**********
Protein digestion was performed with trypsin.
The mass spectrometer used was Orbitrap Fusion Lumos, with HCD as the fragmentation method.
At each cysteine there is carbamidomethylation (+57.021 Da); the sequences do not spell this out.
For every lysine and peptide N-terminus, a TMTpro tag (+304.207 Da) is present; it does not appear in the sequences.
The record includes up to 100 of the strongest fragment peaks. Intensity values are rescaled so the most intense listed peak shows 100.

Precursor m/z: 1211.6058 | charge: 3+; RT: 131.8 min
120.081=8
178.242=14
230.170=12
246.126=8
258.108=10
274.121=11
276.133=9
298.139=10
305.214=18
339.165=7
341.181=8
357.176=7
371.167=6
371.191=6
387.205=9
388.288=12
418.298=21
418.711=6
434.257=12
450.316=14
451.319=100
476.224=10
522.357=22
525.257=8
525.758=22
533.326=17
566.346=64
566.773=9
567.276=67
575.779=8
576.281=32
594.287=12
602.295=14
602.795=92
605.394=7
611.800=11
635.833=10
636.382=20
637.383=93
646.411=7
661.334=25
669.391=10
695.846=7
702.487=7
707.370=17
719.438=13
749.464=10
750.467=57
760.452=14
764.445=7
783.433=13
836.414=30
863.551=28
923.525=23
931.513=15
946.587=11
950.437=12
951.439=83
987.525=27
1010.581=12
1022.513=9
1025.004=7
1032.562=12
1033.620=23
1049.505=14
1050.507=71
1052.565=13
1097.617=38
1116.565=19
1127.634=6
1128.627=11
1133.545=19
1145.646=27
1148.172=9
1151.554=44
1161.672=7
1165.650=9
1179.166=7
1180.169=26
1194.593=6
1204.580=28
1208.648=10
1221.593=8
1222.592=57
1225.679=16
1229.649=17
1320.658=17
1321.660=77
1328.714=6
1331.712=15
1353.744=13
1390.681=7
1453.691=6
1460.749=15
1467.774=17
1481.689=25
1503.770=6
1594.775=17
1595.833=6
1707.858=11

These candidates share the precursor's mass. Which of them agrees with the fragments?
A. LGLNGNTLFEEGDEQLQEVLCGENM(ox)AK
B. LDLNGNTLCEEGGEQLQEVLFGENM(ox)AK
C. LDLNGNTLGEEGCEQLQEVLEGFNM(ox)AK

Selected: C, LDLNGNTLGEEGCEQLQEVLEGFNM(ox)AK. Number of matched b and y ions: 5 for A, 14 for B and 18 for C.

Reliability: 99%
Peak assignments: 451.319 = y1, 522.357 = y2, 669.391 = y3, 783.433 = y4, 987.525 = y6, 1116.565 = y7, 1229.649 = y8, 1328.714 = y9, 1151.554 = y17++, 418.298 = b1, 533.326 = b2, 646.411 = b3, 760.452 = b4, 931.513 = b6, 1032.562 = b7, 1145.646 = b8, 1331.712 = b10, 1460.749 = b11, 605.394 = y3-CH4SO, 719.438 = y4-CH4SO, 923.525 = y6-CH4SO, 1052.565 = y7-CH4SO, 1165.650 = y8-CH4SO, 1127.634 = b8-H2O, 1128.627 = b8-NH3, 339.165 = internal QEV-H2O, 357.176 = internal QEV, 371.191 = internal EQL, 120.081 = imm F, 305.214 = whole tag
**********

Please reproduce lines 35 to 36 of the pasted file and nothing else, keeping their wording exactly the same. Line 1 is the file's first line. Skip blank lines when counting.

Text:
567.276=67
575.779=8